Rothwell PM, McDowell Z, Wong CK, Dorman PJ. Doctors and patients don't agree: cross-sectional study of patients' and doctors' perceptions and assessments of disability in multiple sclerosis.  BMJ.1997;314:1580-1583.
Socié G, Mary J-Y, de Gramont A.  et al. , for the French Society of Haematology.  Paroxysmal nocturnal haemoglobinuria: long-term follow-up and prognostic factors.  Lancet.1996;348:573-577.
Goodman SN, Berlin J, Fletcher SW, Fletcher RH. Manuscript quality before and after peer review and editing at Annals of Internal Medicine Ann Intern Med.1994;121:11-21.
Froom P, Froom J. Deficiencies in structured medical abstracts.  J Clin Epidemiol.1993;46:591-594.
Ad Hoc Working Group for Critical Appraisal of the Medical Literature.  A proposal for more informative abstracts of clinical articles.  Ann Intern Med.1987;106:598-604.
Comans ML, Overbeke AJ. The structural summary: a tool for reader and author.  Ned Tijdschr Geneeskd.1990;134:2338-2343.
Narine L, Yee DX, Einarson TR, Ilersich AL. The quality of journal abstracts for research articles.  CMAJ.1991;144:449-453.
Taddio A, Pain T, Fassos FF, Boon H, Ilersich AL, Einarson TR. Quality of nonstructured and structured abstracts of original research articles in the British Medical Journal, the Canadian Medical Association Journal and the Journal of the American Medical Association CMAJ.1994;150:1611-1615.

Figures

References

Pitkin RM, Branagan MA. Can the accuracy of abstracts be improved by providing specific instructions? a randomized controlled trial.  JAMA.1998;280:267-269.
Rothwell PM, McDowell Z, Wong CK, Dorman PJ. Doctors and patients don't agree: cross-sectional study of patients' and doctors' perceptions and assessments of disability in multiple sclerosis.  BMJ.1997;314:1580-1583.
Socié G, Mary J-Y, de Gramont A.  et al. , for the French Society of Haematology.  Paroxysmal nocturnal haemoglobinuria: long-term follow-up and prognostic factors.  Lancet.1996;348:573-577.
Goodman SN, Berlin J, Fletcher SW, Fletcher RH. Manuscript quality before and after peer review and editing at Annals of Internal Medicine Ann Intern Med.1994;121:11-21.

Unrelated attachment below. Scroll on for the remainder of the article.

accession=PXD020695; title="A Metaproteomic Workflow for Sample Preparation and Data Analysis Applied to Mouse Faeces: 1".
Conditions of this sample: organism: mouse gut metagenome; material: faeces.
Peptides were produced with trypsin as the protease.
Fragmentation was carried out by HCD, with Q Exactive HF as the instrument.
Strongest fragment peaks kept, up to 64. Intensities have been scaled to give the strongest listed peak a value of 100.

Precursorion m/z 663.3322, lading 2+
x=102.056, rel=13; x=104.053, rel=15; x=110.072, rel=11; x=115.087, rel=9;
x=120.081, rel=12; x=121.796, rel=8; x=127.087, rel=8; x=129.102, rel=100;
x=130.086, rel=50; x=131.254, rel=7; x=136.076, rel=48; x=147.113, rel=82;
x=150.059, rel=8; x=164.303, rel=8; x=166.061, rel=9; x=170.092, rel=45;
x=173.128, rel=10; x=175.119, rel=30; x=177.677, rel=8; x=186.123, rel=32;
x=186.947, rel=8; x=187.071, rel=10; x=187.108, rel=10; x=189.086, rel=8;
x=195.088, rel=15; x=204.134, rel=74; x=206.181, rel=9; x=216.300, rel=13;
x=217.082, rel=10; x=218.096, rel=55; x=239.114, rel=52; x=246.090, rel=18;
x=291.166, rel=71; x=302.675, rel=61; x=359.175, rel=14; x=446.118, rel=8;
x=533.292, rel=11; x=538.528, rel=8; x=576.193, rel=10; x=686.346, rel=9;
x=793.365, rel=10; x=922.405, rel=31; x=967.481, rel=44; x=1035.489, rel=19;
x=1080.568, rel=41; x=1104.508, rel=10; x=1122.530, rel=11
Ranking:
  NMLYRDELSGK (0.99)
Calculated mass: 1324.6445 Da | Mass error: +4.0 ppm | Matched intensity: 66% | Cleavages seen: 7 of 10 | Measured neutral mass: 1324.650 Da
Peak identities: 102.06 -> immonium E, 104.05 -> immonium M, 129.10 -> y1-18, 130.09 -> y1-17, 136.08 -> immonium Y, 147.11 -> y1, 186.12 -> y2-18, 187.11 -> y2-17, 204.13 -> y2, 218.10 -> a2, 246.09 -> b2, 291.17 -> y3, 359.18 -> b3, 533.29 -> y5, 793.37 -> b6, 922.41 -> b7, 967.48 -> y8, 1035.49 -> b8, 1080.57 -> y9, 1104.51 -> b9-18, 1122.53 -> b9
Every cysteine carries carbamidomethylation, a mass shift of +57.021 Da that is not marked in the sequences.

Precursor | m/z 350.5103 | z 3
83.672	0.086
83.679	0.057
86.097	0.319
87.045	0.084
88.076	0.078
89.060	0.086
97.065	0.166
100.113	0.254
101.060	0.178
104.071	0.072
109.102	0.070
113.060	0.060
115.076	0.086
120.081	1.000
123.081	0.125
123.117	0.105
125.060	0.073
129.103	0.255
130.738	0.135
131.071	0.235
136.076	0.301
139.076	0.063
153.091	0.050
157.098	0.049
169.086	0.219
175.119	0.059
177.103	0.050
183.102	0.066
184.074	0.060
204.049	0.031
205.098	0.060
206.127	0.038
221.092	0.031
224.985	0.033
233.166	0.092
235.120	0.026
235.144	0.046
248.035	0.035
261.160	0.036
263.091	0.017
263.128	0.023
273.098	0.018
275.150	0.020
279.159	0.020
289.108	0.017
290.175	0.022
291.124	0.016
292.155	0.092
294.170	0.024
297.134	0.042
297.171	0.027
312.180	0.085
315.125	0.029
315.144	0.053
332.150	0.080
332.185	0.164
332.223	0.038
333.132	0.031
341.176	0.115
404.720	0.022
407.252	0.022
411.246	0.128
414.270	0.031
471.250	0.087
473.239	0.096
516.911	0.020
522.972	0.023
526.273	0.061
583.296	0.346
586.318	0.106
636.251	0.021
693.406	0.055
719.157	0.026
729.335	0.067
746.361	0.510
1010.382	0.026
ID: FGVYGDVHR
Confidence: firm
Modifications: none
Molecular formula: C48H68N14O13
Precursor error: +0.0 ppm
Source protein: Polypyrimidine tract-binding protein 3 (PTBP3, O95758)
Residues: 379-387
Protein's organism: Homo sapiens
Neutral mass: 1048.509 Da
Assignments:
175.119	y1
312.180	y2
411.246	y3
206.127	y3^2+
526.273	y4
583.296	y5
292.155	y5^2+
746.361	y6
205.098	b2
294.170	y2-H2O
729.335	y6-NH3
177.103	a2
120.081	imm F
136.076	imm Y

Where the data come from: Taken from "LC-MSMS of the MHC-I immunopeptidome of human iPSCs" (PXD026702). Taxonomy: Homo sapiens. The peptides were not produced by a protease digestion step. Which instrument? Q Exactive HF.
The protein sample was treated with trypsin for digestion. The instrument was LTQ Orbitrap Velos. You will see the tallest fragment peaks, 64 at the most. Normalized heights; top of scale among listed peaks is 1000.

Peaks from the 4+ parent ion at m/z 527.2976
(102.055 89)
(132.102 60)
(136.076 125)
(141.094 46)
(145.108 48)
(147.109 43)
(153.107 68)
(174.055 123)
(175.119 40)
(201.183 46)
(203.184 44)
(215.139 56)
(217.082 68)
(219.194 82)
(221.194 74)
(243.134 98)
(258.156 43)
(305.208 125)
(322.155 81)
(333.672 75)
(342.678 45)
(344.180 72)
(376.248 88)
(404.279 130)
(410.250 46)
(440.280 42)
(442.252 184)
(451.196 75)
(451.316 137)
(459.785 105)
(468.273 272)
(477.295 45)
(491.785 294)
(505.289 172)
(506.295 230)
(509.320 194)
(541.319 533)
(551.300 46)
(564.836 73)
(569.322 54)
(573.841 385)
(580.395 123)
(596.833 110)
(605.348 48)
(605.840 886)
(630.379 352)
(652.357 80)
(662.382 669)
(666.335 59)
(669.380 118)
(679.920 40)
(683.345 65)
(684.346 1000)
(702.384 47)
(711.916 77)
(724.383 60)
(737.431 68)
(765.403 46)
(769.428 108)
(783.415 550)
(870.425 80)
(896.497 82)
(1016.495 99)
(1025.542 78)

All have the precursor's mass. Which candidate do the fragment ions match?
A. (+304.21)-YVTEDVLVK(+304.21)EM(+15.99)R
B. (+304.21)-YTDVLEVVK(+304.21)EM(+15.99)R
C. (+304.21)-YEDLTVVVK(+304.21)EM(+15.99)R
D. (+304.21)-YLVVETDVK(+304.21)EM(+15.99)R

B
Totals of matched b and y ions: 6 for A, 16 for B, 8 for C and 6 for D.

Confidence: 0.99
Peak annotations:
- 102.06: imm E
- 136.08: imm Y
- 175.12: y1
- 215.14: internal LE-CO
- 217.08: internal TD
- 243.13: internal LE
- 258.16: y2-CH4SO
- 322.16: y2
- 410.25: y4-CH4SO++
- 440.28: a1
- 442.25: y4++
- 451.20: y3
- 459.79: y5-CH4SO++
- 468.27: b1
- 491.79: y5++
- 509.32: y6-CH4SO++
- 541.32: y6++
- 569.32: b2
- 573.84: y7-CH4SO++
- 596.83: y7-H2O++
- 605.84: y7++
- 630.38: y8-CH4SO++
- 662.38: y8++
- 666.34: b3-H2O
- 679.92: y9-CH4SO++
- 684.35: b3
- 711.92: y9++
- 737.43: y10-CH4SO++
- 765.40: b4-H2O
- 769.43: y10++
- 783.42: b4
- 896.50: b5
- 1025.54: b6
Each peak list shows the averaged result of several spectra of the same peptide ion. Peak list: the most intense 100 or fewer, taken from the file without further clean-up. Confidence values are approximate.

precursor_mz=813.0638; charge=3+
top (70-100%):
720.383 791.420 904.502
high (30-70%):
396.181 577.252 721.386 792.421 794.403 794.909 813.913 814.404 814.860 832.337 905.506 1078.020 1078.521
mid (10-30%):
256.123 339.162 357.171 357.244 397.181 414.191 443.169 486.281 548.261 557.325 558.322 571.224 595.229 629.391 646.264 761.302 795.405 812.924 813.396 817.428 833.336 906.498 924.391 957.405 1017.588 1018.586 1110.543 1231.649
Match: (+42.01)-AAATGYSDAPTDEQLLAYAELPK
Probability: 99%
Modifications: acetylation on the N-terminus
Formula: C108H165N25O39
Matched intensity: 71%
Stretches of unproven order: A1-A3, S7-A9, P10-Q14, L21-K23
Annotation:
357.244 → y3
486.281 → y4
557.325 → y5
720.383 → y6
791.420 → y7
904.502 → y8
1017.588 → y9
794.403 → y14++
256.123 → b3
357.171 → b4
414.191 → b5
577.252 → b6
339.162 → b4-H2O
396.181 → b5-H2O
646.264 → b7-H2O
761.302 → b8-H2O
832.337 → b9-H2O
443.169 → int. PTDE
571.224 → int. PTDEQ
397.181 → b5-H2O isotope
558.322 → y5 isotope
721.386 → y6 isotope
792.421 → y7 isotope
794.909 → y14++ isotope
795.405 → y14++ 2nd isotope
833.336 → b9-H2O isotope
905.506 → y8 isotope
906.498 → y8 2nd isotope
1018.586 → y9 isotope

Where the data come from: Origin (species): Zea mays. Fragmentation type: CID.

Froom P, Froom J. Deficiencies in structured medical abstracts.  J Clin Epidemiol.1993;46:591-594.
Ad Hoc Working Group for Critical Appraisal of the Medical Literature.  A proposal for more informative abstracts of clinical articles.  Ann Intern Med.1987;106:598-604.
Comans ML, Overbeke AJ. The structural summary: a tool for reader and author.  Ned Tijdschr Geneeskd.1990;134:2338-2343.
Narine L, Yee DX, Einarson TR, Ilersich AL. The quality of journal abstracts for research articles.  CMAJ.1991;144:449-453.
Taddio A, Pain T, Fassos FF, Boon H, Ilersich AL, Einarson TR. Quality of nonstructured and structured abstracts of original research articles in the British Medical Journal, the Canadian Medical Association Journal and the Journal of the American Medical Association CMAJ.1994;150:1611-1615.

Letters

CME
Meets CME requirements for:
Browse CME for all U.S. States
Accreditation Information
The American Medical Association is accredited by the Accreditation Council for Continuing Medical Education to provide continuing medical education for physicians. The AMA designates this journal-based CME activity for a maximum of 1 AMA PRA Category 1 CreditTM per course. Physicians should claim only the credit commensurate with the extent of their participation in the activity. Physicians who complete the CME course and score at least 80% correct on the quiz are eligible for AMA PRA Category 1 CreditTM.
Note: You must get at least of the answers correct to pass this quiz.
You have not filled in all the answers to complete this quiz
The following questions were not answered:
Sorry, you have unsuccessfully completed this CME quiz with a score of
The following questions were not answered correctly:
Commitment to Change (optional):
Indicate what change(s) you will implement in your practice, if any, based on this CME course.
Your quiz results:
The filled radio buttons indicate your responses. The preferred responses are highlighted
For CME Course: A Proposed Model for Initial Assessment and Management of Acute Heart Failure Syndromes
Indicate what changes(s) you will implement in your practice, if any, based on this CME course.

Multimedia

Some tools below are only available to our subscribers or users with an online account.

Related Content

Customize your page view by dragging & repositioning the boxes below.

Articles Related By Topic